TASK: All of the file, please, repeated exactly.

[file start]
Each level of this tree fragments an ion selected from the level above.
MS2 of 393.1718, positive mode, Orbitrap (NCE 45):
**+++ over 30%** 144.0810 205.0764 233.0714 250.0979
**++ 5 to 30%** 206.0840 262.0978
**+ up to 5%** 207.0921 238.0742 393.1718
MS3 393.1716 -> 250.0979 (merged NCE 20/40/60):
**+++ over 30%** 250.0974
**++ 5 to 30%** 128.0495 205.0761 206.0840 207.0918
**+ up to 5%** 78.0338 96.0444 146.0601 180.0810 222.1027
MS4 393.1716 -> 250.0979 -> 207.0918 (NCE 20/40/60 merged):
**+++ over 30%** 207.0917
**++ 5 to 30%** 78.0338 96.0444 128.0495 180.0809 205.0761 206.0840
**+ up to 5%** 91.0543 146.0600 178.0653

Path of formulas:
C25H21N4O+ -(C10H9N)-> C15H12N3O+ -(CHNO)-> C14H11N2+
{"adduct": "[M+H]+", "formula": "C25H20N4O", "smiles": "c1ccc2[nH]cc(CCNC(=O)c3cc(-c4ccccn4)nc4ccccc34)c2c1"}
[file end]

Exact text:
Each level of this tree fragments an ion selected from the level above.
MS2 of 393.1718, positive mode, Orbitrap (NCE 45):
**+++ over 30%** 144.0810 205.0764 233.0714 250.0979
**++ 5 to 30%** 206.0840 262.0978
**+ up to 5%** 207.0921 238.0742 393.1718
MS3 393.1716 -> 250.0979 (merged NCE 20/40/60):
**+++ over 30%** 250.0974
**++ 5 to 30%** 128.0495 205.0761 206.0840 207.0918
**+ up to 5%** 78.0338 96.0444 146.0601 180.0810 222.1027
MS4 393.1716 -> 250.0979 -> 207.0918 (NCE 20/40/60 merged):
**+++ over 30%** 207.0917
**++ 5 to 30%** 78.0338 96.0444 128.0495 180.0809 205.0761 206.0840
**+ up to 5%** 91.0543 146.0600 178.0653

Path of formulas:
C25H21N4O+ -(C10H9N)-> C15H12N3O+ -(CHNO)-> C14H11N2+
{"adduct": "[M+H]+", "formula": "C25H20N4O", "smiles": "c1ccc2[nH]cc(CCNC(=O)c3cc(-c4ccccn4)nc4ccccc34)c2c1"}